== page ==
University of The Bahamas A driver of academic vibrancy across the Bahamian archipelago and around the globe A university leaves a distinct mark on the society in which it operates; an imprint on the educational, socio-economic, cultural and even creative fabric of the citizenry. President of The University of The Bahamas and Harvard University alumnus Dr. Rodney D. Smith believes in the institution as a driver of academic vibrancy and relevance across the Bahamian archipelago and around the globe. â&#x20AC;&#x153;A university represents the strength of a country. It is an institution for a higher kind of education, an institution for research, an institution for innovation, one that treasures its culture and history. There must be a repository and an initiator of change, and that is what the University of The Bahamas represents for the Bahamian people,â&#x20AC;? states President Smith. Extension facilities of the University of The Bahamas system operate under separate yet integrated strategic plans, which ensures a robust academic environment throughout the country. The Universityâ&#x20AC;&#x2122;s campus in Grand Bahama, for instance, is destined to become the Centre of Excellence for Maritime, Industrial, Manufacturing and Entrepreneurial Studies.


Over the years, that strategy has proven successful; The Bahamas is the number one tourism destination among English-speaking CARICOM countries, is 12th in the Americas, and 58th globally. But given tourism is the largest contributing sector to the countryâ&#x20AC;&#x2122;s GDP and employs up to 60% of the countryâ&#x20AC;&#x2122;s workforce, it cannot afford to rest on its laurels. â&#x20AC;&#x153;After the recession, the market plummeted and we had difficulties,â&#x20AC;? says Bahamian Tourism Minister Obediah Wilchcombe. â&#x20AC;&#x153;We had to get back in the game. We used sports tourism to do it. The first visitor was the Miami Heat in 2013 and it was very effective,â&#x20AC;? he adds, remembering Dwayne Wade and Lebron James tweeting from The Bahamas. Regional competition intensified by Cubaâ&#x20AC;&#x2122;s


For more information or to apply, visit www.



Bimini Sands Resort

The country with a thousand faces: Adapting the Bahamian tourism industry Some may think of long white sand beaches, palm trees, and perhaps pigs swimming nearby; others will picture a luxury cruise; for the gamblers, casinos will come to mind. The tropical island vibe will forever be a part of The Bahamasâ&#x20AC;&#x2122; identity â&#x20AC;&#x201C; an immediate association, akin to Parisâ&#x20AC;&#x2122; Eiffel Tower or Veniceâ&#x20AC;&#x2122;s gondolas â&#x20AC;&#x201C; but the Caribbean nation strives to offer more to its six million yearly visitors.

As the 16th largest employer in The Bahamas, The University of The Bahamas is a global competitor and contributor. Todayâ&#x20AC;&#x2122;s University of The Bahamas offers baccalaureate degrees across a broad spectrum of disciplines in Liberal and Fine Arts, Social and Educational Studies, Pure and Applied Sciences, Business and Culinary and Hospitality Management. In addition to Masterâ&#x20AC;&#x2122;s Degrees in collaboration with overseas institutions, The University also offers its own â&#x20AC;&#x201C; including the Masterâ&#x20AC;&#x2122;s of Business Administration and Masterâ&#x20AC;&#x2122;s of Science in Reading with a concentration in Inclusive Education. Many of The Universityâ&#x20AC;&#x2122;s more than 12,000 graduates have established successful careers and leading industries and innovations across the world.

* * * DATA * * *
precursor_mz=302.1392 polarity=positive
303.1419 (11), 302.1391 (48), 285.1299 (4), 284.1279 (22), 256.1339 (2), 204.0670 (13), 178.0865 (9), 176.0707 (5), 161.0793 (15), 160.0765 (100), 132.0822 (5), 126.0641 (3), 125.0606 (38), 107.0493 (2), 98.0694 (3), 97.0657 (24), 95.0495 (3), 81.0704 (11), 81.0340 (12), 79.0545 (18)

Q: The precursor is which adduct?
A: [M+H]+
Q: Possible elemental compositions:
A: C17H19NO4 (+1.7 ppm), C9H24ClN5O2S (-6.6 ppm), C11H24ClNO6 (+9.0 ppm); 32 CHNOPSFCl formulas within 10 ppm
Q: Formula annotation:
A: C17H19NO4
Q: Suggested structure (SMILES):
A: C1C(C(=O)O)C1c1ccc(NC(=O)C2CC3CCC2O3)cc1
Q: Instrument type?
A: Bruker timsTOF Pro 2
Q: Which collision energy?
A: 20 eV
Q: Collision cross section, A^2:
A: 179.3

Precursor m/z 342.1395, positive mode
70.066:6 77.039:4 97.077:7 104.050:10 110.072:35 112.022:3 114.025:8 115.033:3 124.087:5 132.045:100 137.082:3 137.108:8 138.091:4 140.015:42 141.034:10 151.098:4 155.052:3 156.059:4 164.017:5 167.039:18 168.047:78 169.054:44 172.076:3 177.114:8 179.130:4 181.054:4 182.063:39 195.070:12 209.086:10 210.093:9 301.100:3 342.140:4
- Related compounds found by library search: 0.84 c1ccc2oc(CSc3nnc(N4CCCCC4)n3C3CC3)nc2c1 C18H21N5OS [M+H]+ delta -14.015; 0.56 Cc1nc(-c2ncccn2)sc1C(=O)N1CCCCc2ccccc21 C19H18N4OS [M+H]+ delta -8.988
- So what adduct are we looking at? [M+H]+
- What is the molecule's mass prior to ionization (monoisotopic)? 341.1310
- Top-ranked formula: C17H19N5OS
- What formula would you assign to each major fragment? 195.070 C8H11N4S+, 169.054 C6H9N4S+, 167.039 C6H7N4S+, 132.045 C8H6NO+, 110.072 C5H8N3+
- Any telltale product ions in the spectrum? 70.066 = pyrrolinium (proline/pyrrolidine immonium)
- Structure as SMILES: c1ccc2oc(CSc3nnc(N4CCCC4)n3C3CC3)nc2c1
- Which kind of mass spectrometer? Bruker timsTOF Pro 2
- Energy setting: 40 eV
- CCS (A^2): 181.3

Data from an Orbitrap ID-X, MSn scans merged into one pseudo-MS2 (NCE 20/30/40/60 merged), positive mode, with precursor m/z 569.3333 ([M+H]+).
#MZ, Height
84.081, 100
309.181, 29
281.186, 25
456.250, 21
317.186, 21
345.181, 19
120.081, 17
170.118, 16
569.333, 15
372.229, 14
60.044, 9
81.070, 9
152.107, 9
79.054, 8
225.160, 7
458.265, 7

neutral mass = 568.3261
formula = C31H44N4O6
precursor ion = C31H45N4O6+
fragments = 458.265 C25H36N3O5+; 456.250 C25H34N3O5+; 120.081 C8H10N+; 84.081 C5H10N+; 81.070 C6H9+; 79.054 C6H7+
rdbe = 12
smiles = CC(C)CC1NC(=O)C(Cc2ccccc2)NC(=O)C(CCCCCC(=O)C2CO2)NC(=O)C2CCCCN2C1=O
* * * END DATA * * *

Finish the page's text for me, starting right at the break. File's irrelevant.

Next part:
opening to the United States leaves the minister unfazed. â&#x20AC;&#x153;We donâ&#x20AC;&#x2122;t worry about the competition, rather we let the competition worry about us,â&#x20AC;? he says. The Bahamas is not even close to running out of ideas to develop. Its rich history â&#x20AC;&#x201C; from the time of the pirates to its role in Nelson Mandelaâ&#x20AC;&#x2122;s release â&#x20AC;&#x201C; is a mostly unexploited branding resource. â&#x20AC;&#x153;Cultural heritage is big for us. For example, last year we introduced our carnival but this year we mixed it with our Junkanoo street parades,â&#x20AC;? says Mr. Wilchcombe. The nationâ&#x20AC;&#x2122;s infrastructure and legal framework also play a key role in diversifying tourism, as stem cell research brings medical tourism while tax concessions and meeting spaces allow for international conferences and smaller corporate meetings.

Since 1998, Bimini Sands Resort has thrilled both visitors and residents alike with its serene marina and lovely accommodationsâ&#x20AC;&#x201D;both of which truly reflect the unique culture of The Bahamas. Located on the picturesque island of South Bimini, it is the only complex of its kind on the entire island. The resort offers condominiums for rent or sale for visitors looking for what is often considered to be the ideal â&#x20AC;&#x153;home away from home experience.â&#x20AC;? Mr. Rupert Roberts, the resortâ&#x20AC;&#x2122;s developer, has ensured the highest levels of quality and comfort for guests. The marina, beach club, gourmet restaurant, beach-front views, and nature trails are just a few of the perks to be enjoyed on a daily basis. With units going fast, now is the perfect time to buy or invest in this wonderful piece of Bahamian paradise.